gigantic, flying roach

Well, this week hasn’t been the greatest.

On Wednesday, Pizza left for Thailand. She’ll be gone for 9 months. She’s been tutoring me for quite a while, so I was really sorry to see her go. She set me up with one of her classmates, but it looks like her friend doesn’t actually have any free time outside of evenings and weekends. Sigh.

Yesterday, my other study partner, April, told me she’s starting some classes, so she won’t be free to study with me on Tuesdays and Wednesdays any more … at least for the next few weeks. Argh!

And now my iPod’s broken and there are gigantic, flying roaches (maybe just one… ok, two) in my home.

Real, Live English-Speakers

June 1st was Children’s Day. Jeremy and I celebrated with the kids from April’s English class. She arranged several games for us to play together. Seems a little torturous to make your kids practice English with real, live English-speakers on Children’s Day, but they seemed to have fun. We gave them a stamp on the hand every time they got something right, and then they could get prizes at the end of the day based on the number of stamps they had. It was fun. Her brother-in-law took a few photos:

Jeremy is always a hit with the kids!

Woo hoo!  You get a stamp on your hand.

And here’s a nice photo of our incredibly serious badminton team. In Chinese, it’s Yumaoqiu 羽毛球 — feather ball!

Badminton or Yumaoqiu (Feather Ball)

More photos on April’s blog.

Wild Tigers in Yunnan

Wow! Wild tigers were spotted in Xishuangbanna:

For the first time ever, scientists recently captured clear footage of a wild Indo-Chinese tiger in a nature reserve in China’s southeastern Yunnan Province. The researchers used infrared cameras as part of wildlife monitoring and protection project supported jointly by the Xishuangbanna National Nature Conservation Protected Areas Management in Shangyong, Beijing Normal University Institute of Ecology, and the International Species Protection Project.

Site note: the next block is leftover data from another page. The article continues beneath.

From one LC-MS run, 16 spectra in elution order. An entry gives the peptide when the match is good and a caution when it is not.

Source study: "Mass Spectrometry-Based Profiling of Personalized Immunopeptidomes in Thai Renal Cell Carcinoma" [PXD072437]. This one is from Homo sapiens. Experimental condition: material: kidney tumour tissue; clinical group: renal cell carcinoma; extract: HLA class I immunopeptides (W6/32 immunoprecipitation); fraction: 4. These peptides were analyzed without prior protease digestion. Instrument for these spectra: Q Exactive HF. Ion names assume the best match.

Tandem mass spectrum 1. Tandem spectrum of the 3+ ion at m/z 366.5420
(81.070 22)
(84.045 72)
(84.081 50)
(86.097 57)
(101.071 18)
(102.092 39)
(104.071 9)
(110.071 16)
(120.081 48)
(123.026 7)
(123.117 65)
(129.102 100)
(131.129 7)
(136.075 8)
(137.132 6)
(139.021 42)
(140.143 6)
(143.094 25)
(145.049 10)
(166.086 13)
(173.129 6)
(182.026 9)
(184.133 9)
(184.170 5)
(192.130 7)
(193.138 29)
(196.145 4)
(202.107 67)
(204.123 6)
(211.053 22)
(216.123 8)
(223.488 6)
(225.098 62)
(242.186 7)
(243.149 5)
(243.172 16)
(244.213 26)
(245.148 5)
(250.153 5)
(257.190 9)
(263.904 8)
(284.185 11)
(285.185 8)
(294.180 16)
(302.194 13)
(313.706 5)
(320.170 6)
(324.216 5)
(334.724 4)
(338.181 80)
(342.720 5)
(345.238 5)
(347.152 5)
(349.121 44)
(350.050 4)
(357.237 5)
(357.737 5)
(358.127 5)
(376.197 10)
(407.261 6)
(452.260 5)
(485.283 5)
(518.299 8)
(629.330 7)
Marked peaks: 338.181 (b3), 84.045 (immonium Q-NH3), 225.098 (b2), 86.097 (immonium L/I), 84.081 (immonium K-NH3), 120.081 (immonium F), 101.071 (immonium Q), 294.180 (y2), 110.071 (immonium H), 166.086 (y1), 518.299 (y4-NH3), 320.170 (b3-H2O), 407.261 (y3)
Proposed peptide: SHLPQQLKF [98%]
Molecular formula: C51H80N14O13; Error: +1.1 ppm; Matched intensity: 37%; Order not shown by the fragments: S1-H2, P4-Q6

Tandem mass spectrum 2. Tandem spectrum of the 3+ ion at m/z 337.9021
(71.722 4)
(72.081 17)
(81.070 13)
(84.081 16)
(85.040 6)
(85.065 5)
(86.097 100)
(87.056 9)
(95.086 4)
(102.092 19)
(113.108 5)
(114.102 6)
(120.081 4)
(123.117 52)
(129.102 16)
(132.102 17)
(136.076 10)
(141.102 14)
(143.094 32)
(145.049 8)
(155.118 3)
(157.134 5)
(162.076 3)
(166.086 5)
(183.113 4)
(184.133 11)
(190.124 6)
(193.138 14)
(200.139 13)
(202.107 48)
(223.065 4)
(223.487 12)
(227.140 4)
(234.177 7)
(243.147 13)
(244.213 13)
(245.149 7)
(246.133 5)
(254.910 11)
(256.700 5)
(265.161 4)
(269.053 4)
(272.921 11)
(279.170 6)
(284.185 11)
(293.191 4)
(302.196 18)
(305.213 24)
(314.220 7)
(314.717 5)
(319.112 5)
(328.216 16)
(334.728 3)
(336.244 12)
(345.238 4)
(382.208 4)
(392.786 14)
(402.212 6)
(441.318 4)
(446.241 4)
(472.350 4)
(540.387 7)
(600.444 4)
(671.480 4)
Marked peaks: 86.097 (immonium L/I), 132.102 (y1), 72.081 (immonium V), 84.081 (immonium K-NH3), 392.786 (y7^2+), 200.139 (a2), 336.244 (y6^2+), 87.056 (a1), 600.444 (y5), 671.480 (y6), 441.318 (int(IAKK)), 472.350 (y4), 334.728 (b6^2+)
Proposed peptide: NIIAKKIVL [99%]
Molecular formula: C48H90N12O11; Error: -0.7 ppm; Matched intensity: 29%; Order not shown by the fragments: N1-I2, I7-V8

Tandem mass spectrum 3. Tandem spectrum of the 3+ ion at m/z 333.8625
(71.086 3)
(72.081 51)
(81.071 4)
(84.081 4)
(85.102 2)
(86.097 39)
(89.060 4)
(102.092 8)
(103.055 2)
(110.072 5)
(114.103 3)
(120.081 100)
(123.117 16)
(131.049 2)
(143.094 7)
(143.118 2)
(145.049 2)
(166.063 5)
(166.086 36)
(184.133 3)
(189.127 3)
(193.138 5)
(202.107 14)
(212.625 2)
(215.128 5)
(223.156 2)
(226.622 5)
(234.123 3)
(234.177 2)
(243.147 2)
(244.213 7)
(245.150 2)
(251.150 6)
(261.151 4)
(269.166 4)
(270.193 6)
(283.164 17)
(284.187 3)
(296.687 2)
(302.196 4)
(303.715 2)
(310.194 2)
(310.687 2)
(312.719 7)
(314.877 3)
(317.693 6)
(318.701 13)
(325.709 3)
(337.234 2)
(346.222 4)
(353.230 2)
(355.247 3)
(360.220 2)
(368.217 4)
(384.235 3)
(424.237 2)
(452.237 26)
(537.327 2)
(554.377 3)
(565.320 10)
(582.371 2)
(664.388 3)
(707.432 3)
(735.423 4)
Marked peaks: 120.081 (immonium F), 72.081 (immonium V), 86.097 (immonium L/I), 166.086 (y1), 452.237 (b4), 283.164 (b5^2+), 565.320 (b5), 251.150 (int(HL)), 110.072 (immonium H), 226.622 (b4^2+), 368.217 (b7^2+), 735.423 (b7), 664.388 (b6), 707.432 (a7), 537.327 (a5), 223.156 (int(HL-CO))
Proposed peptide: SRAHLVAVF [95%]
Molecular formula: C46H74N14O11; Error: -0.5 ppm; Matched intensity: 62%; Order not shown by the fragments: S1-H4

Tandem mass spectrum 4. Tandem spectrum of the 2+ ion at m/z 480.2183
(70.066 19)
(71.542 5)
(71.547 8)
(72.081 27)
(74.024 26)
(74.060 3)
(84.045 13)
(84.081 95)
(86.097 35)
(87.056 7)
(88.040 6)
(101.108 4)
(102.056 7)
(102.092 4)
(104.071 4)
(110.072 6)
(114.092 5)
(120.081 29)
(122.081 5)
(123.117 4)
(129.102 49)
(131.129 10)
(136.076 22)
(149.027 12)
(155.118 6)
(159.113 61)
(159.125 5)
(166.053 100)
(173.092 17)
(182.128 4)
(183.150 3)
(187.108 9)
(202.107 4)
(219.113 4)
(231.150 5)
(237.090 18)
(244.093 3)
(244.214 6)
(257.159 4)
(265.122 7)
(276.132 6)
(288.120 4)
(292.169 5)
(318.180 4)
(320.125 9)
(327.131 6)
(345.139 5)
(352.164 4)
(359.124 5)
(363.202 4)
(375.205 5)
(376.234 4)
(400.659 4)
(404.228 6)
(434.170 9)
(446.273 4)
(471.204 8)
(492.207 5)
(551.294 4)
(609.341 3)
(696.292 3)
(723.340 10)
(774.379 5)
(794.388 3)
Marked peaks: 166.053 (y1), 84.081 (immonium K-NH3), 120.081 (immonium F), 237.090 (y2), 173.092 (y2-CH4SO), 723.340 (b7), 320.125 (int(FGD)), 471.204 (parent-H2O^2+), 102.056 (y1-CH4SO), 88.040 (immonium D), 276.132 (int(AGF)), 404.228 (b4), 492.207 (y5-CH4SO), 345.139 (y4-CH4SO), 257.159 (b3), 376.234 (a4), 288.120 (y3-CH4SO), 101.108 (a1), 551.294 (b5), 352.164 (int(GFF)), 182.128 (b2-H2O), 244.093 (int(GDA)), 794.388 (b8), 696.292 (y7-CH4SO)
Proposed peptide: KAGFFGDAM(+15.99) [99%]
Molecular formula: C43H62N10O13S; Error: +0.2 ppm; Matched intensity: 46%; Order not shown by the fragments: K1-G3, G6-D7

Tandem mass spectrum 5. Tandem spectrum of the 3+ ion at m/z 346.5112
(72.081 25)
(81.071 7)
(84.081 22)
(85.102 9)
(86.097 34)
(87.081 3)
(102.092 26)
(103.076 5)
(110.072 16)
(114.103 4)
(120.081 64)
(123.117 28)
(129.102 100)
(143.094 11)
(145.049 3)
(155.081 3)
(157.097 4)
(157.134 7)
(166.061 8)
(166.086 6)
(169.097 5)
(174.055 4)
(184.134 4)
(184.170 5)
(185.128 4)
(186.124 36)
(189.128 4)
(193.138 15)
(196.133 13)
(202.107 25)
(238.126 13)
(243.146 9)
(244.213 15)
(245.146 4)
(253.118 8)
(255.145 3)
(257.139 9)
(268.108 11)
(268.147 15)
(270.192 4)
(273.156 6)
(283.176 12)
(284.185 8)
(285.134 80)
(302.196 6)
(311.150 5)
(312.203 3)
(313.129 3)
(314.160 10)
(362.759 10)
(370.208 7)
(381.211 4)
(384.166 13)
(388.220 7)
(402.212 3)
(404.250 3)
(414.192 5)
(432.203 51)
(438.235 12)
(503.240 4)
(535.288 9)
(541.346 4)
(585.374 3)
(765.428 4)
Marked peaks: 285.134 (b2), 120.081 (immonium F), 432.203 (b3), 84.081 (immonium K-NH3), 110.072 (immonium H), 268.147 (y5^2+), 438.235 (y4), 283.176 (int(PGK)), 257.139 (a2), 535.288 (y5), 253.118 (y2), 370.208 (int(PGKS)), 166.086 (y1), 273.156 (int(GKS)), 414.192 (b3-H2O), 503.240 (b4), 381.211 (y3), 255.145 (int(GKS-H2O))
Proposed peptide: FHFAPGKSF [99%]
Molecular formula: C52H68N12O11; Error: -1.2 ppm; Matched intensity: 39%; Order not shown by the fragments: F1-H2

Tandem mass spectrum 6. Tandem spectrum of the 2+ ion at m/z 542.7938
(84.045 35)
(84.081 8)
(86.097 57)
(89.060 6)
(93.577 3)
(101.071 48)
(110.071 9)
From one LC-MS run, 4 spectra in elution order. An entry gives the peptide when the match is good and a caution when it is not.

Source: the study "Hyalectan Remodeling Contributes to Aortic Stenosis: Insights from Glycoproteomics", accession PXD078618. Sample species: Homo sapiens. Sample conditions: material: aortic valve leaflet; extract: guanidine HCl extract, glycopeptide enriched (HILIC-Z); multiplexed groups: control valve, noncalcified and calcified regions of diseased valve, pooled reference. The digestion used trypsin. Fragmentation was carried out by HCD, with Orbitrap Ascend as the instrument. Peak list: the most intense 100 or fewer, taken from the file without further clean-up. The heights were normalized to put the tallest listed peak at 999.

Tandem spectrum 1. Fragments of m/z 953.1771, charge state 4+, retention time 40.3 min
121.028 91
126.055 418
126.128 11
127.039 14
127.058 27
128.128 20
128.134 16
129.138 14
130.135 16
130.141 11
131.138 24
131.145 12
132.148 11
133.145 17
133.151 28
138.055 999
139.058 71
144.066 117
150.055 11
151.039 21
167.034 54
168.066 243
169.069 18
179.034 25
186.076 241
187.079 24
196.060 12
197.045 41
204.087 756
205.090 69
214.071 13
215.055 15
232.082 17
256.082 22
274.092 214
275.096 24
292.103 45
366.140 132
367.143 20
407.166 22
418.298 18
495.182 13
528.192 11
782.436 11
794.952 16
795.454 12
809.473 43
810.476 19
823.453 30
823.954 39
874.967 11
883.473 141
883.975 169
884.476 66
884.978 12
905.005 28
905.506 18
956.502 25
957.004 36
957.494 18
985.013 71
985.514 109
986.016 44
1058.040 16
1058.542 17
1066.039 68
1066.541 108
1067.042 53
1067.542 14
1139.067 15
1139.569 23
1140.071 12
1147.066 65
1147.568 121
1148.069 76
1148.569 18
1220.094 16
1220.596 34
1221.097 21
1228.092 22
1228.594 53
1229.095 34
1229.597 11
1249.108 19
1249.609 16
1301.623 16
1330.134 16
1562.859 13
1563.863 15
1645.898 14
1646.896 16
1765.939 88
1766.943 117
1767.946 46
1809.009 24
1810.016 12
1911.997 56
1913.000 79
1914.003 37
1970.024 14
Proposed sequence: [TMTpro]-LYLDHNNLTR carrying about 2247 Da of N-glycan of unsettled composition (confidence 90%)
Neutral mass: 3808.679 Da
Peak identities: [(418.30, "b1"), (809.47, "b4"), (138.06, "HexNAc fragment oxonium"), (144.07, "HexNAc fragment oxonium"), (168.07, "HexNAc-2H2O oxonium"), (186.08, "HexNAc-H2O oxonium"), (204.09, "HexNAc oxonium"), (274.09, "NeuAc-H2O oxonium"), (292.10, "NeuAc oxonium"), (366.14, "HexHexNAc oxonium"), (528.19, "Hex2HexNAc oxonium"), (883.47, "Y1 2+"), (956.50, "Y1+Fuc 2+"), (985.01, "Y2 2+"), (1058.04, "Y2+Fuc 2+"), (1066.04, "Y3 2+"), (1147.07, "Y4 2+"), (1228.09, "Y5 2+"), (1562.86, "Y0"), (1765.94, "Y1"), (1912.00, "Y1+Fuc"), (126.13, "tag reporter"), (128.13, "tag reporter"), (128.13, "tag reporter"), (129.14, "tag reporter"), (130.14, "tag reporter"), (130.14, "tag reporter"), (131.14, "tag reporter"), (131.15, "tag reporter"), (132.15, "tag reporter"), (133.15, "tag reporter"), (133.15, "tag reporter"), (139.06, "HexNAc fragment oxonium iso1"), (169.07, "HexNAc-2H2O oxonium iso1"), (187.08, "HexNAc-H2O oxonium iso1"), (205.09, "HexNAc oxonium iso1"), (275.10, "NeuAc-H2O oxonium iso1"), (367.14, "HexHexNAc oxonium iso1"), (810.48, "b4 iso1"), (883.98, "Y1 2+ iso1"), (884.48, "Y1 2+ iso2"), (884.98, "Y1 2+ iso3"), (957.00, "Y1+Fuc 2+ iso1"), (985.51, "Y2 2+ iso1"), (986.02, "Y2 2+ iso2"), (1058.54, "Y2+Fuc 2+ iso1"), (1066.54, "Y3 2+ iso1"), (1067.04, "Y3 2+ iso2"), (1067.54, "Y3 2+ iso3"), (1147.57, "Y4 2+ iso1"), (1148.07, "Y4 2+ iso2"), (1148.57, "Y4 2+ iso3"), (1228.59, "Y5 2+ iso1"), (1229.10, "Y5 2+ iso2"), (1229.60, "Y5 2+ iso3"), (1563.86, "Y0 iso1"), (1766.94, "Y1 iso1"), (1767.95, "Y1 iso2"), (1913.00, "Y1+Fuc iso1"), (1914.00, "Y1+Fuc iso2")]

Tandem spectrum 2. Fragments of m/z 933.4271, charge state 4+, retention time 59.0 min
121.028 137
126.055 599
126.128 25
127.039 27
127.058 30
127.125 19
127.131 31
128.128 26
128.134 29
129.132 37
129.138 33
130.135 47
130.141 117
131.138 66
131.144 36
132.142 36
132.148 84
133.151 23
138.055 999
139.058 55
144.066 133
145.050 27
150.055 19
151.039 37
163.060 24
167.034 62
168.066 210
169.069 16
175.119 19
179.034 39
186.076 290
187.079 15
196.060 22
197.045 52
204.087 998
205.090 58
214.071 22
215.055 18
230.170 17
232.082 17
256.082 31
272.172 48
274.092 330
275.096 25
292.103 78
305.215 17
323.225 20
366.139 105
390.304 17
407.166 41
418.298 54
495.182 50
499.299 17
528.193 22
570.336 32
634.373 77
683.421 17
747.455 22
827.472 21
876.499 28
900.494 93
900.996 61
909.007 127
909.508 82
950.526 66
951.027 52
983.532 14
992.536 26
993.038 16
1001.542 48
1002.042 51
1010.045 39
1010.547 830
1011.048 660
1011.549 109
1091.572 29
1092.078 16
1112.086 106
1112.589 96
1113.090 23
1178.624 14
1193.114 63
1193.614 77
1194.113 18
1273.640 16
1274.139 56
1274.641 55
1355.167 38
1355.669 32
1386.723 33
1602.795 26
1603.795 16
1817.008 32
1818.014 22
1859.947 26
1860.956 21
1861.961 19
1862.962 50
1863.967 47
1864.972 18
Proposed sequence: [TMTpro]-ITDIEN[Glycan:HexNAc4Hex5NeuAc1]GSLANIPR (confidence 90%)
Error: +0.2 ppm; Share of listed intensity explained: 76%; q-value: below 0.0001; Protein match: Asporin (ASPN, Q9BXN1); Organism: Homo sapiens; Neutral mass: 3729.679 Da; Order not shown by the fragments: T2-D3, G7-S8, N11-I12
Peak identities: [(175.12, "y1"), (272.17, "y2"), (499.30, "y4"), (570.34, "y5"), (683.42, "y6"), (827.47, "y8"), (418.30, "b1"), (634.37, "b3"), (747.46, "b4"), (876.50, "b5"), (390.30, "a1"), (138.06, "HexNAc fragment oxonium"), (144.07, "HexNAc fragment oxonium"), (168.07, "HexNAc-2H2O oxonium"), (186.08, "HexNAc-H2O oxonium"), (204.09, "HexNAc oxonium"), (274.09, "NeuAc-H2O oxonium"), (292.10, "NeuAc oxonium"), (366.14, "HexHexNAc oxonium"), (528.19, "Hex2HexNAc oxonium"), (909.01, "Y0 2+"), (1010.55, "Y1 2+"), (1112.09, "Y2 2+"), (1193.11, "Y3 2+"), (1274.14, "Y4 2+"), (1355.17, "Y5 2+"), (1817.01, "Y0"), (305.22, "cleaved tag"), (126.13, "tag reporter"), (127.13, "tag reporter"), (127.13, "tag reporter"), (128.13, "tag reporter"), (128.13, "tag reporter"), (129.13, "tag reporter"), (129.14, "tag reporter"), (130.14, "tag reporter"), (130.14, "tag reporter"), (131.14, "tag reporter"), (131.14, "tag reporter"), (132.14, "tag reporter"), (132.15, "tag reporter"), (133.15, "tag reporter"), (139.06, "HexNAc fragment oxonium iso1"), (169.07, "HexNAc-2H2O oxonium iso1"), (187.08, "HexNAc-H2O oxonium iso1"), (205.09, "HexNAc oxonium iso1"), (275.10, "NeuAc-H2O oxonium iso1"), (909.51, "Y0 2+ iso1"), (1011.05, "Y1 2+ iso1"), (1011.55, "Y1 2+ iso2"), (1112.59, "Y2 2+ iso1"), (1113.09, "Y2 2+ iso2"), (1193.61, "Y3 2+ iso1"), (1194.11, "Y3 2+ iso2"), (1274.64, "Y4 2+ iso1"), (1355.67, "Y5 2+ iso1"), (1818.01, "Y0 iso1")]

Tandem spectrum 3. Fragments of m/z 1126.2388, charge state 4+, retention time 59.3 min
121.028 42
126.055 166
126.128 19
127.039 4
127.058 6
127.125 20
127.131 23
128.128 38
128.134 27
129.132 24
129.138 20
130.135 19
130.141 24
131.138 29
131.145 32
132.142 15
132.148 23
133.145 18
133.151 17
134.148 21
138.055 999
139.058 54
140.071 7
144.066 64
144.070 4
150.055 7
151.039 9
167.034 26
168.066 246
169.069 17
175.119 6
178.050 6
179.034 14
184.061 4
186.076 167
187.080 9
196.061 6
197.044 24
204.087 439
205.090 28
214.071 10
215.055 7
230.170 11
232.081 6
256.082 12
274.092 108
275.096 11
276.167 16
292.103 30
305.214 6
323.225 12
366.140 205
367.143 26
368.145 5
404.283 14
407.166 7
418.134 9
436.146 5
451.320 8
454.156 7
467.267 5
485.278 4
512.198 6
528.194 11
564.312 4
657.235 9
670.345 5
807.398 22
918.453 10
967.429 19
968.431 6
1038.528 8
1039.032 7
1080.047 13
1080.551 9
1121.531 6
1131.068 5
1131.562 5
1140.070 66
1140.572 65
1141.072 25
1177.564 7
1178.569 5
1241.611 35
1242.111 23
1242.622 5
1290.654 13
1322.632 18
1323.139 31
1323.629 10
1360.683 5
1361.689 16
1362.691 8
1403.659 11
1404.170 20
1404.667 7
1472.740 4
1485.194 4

Source: World Watch

flippin flickr filter

Hey! I noticed a few days ago that some of my flickr photos weren’t appearing on my website. If you’re in China and you may also be experiencing problems viewing photos from flickr. Install this magic addon to Mozilla Firefox and everything will reappear.

flickr loves you

Thanks to John at Sinosplice for pointing me to the fix!

Discussion about the disappearing photos on flickr forum.

(Confused? “What is Firefox?,” you ask. It’s a web browser! If you don’t know what browser you’re using you might be using Internet Explorer — the one with the big blue “e”. Firefox is a safer browser, download it here.)

more at the door

I talked to my friend April about that poem I memorized. And she had a different take on the last few lines. Of course, I doubt she’s wrong on this one!

谁言寸草心, shui2 yan2 cun4 cao3xin1,
报得三春晖. bao4de2 san1chun1hui1.

word-by-word translation:

who (nobody) / calls / short / grass / heart (feeling)
tells / for / three / spring (the season) / sunlight

Here the small leaves of grass are not a metaphor for the child, but in fact refer back to the clothes the mother is weaving/sewing. Meaning, the clothes are such a small token of her love, that although they will remind him of her love, he will eventually wear them thin. The clothes she sews for him so lovingly cannot last forever. Ah, yes. I like that message a little better.

Today I found even more treasures abandoned by American students, including the March issue of Harper’s Magazine. Woohoo! Also another two coursepacks: “Social Issues/Arts and Humanities Seminar” and “Minority Areas Field Excursion Readings.”

The original source of all of these coursepacks is presumably SIT, a study abroad program for undergraduates. Their course syllabi are online (includes full bibliographies of readings).